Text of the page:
This letter was addressed to R. Asher Abramson.

B”H, 8 Cheshvan, 5710

Greetings and blessings,

In response to your letter of 26 Tishrei: I am not aware of any particular fastidious measures involving the construction of a mikveh that only the members of the chassidic brotherhood observe, because I am not familiar with the customs of others in this matter.

I wrote to R. Landau who was involved in the construction of a mikveh in Rostov under the instructions of the Rebbe [Rashab]. If he informs me of any new points, I will certainly inform you. It is certainly unnecessary to inform you that we are careful that the reservoir containing the rainwater itself should always contain an ample measure of 40 seah.1 The hole connecting [this reservoir to the pool of immersion] should always be [above the level of the 40 seah]. When immersing in the pool of immersion, there should be a connection between the pool and the reservoir [of mei geshamim (rainwater)].2 The pipes that convey the rainwater to the reservoir should not be bent.

You wrote about removing the water of the reservoir [of rainwater] via a pump. According to my humble opinion, this is not correct. For the leniency suggested by the Chasam Sofer3to create an acceptable mikveh by connecting a pool to a reservoir [of rainwater], then emptying the reservoir, [filling it with ordinary water], and making it acceptable by connecting it to the pool — was not accepted in our [community]. (Perhaps your intent was that [after emptying the reservoir], one would wait until rainwater collects in the reservoir again.) As is well known, an endeavor is made that a mikveh be constructed to fit the requirements of several different opinions.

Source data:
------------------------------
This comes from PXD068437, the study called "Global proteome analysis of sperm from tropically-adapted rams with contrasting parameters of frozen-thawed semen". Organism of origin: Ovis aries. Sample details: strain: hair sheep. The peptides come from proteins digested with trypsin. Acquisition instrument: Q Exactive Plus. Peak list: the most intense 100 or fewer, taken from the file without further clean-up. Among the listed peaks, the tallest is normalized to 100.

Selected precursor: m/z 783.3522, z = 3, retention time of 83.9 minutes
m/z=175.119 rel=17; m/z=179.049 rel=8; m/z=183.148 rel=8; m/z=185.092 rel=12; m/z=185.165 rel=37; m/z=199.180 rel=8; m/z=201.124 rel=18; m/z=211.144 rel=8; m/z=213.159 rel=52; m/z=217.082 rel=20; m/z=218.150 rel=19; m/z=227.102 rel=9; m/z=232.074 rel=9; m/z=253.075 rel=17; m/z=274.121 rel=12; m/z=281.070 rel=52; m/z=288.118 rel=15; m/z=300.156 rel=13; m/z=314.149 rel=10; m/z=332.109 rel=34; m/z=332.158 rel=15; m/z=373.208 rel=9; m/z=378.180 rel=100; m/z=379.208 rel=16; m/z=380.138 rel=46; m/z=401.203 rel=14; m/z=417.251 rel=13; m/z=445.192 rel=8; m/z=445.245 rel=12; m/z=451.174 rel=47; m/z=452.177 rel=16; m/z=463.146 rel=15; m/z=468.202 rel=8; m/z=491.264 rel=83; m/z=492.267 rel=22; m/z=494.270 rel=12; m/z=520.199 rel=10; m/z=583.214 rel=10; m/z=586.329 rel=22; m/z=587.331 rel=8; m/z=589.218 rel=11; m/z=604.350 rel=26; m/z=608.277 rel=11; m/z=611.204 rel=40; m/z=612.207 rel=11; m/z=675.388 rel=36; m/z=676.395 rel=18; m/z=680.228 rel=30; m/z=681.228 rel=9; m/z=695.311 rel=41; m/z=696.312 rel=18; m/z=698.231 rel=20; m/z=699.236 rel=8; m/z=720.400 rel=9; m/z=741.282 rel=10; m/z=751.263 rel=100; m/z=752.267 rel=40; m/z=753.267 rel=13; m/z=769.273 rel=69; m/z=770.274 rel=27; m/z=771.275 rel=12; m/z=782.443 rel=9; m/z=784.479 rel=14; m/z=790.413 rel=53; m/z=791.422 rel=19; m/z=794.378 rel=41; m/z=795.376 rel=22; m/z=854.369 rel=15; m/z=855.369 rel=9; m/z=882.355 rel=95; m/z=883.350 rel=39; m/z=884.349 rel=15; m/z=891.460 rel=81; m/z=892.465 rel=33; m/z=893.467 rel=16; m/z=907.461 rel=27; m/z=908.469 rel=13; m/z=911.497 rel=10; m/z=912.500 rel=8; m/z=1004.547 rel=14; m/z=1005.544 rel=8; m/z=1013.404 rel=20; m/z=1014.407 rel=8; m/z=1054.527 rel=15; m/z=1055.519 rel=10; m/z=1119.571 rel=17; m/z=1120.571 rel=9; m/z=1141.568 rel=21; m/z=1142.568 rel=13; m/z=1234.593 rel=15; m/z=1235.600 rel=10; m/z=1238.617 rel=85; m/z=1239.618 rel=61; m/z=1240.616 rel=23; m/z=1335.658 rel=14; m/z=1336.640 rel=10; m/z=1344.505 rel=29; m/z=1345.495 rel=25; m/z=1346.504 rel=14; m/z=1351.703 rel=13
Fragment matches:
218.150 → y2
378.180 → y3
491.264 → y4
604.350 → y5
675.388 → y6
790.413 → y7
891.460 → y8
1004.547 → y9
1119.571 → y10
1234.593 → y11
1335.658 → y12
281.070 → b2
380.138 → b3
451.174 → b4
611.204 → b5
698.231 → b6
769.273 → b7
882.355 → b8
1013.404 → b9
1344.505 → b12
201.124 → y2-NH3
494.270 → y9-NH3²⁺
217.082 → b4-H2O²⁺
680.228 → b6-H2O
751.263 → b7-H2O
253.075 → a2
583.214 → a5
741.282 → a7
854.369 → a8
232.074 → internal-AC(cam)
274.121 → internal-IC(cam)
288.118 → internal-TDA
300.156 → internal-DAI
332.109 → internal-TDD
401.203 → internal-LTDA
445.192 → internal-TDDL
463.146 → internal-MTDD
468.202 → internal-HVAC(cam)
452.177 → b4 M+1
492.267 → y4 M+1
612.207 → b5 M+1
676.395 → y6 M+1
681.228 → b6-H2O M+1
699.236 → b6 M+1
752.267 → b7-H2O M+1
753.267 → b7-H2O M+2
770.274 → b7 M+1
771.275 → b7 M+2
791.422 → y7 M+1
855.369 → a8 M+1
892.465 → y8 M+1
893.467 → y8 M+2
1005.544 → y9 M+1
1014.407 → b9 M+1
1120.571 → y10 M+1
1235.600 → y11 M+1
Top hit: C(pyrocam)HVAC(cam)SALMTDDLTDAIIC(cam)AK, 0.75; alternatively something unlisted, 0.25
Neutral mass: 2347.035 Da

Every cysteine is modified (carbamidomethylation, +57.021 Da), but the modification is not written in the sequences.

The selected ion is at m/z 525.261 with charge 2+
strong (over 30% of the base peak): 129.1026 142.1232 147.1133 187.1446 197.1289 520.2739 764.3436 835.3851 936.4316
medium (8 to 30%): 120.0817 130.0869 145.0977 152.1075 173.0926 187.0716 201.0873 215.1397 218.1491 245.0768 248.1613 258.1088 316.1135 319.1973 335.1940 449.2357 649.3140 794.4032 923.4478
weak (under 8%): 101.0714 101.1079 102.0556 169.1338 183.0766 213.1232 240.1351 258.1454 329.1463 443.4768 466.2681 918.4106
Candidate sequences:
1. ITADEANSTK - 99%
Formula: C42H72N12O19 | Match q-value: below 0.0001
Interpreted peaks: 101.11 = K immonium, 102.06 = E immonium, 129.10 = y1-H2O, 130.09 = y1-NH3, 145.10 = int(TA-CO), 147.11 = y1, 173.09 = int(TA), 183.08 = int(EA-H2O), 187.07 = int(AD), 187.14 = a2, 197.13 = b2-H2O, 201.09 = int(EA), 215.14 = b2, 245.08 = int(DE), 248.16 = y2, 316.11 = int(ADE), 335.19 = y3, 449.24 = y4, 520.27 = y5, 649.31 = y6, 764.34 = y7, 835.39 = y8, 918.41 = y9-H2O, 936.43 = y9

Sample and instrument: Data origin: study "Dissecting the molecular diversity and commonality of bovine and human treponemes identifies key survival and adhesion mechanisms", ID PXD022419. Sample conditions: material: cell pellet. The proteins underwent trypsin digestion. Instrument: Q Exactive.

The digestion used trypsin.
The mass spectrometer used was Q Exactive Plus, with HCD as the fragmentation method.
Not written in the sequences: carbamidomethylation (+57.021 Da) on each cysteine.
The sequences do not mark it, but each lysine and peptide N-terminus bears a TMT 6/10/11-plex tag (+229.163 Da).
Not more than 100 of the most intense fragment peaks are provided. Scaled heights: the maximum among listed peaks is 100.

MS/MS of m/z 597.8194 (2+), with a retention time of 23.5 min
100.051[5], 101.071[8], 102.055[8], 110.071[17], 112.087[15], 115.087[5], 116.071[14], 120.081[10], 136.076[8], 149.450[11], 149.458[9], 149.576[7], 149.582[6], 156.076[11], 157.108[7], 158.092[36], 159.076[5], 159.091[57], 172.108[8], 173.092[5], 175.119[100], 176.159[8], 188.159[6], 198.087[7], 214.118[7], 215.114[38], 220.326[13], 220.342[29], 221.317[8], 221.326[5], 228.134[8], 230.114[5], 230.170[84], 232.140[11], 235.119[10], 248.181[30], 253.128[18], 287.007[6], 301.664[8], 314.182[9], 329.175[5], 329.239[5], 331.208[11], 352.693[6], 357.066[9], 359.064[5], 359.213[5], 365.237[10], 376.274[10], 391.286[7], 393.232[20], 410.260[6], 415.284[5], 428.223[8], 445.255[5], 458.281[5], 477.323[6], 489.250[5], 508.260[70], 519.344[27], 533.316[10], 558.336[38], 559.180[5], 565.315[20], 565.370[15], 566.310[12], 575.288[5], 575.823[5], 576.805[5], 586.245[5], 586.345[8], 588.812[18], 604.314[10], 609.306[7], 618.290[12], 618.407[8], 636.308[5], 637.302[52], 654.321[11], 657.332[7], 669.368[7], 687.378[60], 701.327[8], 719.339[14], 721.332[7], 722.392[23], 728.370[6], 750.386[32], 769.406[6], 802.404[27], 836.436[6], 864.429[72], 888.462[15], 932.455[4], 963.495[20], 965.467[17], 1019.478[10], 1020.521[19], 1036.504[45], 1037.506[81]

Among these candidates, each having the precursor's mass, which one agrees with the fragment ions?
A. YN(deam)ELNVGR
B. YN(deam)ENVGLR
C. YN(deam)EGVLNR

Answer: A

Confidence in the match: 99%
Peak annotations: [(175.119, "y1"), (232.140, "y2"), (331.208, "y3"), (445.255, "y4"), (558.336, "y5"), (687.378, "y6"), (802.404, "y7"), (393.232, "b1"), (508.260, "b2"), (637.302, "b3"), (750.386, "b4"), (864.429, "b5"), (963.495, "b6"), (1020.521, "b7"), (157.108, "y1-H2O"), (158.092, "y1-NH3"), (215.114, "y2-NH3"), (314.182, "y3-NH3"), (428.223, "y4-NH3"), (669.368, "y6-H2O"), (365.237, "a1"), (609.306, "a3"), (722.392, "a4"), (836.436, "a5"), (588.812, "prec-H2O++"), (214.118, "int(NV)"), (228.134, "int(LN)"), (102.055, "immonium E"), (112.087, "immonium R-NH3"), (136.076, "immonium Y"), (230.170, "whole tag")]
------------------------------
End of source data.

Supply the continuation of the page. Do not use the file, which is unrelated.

To add a note: When a short woman comes to immerse and some of the water [in the pool] is removed [for her comfort], it is obvious that an ample measure [of 40 seah] must remain.4 Therefore in some places the pump is not located in the pool of immersion but in a tank of water that is connected to the mikveh [pool] through a hole. In such an instance, one must be careful that the water not be removed — i.e., the pump should not be working — at the time a woman immerses herself. For then, [the pool’s] water is considered to be flowing,5 as is obvious.

[The donation of] 150 was duly received.

To conclude with greetings to the members of your household and wishes for everlasting good in all matters,

M. Schneerson